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As an example of languages that are in P/poly is the UHALT Problem :

UHALT = { 1^n: n's binary expansion encodes a pair such that M halts on input x}

We can create a boolean circuit of just AND gates. However, we can create it only for a fixed 'n', not for all n's ...

My question is : when we consider a language like the UHALD problem, do we consider all of the 'n' possible values ,ie for every 'n' we have a different language? or for every n we have a different language ?

In Turing-machines, i think we can loop, but in boolean circuits.. i dont think we can, thus the impossibility (in my point of view) of making, for example, a circuit for the UHALT problem for every n there is.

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The Boolean circuits you are referring to are a non-uniform model. This means that, for every input length, you have a different circuit. When we say that Boolean circuits solve a particular problem what is actually meant is that a family of circuits does, which is an infinite sequence $(C_n)_{n \in \mathbb{N}_0}$, $C_n$ being the circuit for inputs of length $n$.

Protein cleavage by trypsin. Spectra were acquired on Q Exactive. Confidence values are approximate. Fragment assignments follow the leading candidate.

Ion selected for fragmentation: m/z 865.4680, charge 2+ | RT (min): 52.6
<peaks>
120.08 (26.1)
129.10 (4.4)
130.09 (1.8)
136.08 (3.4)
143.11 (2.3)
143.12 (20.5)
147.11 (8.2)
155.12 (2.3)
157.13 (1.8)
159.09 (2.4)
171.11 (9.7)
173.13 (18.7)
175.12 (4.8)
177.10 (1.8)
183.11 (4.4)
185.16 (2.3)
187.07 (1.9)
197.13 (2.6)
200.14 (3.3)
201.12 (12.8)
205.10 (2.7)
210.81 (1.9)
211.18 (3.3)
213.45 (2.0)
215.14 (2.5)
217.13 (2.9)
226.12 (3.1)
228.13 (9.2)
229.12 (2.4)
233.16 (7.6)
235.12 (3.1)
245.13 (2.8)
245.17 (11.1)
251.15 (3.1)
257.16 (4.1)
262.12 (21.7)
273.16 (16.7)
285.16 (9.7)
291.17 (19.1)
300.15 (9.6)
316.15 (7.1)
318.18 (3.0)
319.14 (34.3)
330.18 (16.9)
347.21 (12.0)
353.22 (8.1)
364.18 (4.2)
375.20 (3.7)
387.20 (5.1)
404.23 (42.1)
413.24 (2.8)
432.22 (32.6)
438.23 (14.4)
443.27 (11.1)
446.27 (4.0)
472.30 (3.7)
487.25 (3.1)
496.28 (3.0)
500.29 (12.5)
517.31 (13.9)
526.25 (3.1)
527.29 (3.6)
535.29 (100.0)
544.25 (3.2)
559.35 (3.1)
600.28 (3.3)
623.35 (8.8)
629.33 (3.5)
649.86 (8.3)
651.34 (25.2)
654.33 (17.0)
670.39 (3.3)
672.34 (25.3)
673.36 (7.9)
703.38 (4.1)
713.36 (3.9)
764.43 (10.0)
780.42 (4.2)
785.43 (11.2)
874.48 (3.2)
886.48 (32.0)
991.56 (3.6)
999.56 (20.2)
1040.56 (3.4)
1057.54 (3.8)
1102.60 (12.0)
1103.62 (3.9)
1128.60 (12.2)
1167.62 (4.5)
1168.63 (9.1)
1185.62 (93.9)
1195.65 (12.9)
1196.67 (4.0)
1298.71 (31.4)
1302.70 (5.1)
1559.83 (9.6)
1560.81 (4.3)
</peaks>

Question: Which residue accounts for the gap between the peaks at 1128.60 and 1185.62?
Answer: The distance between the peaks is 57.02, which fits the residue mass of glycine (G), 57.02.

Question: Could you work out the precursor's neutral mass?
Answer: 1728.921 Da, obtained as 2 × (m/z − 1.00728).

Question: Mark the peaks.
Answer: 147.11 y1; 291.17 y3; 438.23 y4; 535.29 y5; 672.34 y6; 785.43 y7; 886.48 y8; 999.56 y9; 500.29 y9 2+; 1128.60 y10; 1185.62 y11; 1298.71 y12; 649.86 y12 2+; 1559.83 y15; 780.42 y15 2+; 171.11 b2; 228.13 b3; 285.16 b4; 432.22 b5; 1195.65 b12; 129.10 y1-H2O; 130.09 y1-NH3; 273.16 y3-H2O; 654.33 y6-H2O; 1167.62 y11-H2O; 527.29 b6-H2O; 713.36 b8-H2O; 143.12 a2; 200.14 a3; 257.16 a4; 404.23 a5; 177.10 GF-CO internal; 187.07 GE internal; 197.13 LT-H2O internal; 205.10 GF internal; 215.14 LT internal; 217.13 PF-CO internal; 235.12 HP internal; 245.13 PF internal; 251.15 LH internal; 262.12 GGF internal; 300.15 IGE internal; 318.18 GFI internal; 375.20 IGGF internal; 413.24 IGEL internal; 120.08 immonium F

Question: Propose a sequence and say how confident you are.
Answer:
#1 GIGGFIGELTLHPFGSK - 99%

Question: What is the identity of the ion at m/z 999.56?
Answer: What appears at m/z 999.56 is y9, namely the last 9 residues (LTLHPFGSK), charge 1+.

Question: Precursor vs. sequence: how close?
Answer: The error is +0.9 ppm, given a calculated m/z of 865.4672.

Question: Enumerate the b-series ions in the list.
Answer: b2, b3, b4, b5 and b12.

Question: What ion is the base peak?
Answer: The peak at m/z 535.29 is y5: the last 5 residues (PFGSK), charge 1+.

Moreover, Boolean circuits in general are intrinsically non-uniform models of computation anyway since the input gates count as part of the circuit. If you insist on an arbitrary number of input gates, then you necessarily end up with a circuit of infinite size (which is a no-no). (In fact, this is why we use the notion of constructability to obtain uniform circuits; any sort of uniformity must be extrinsic to the circuit.)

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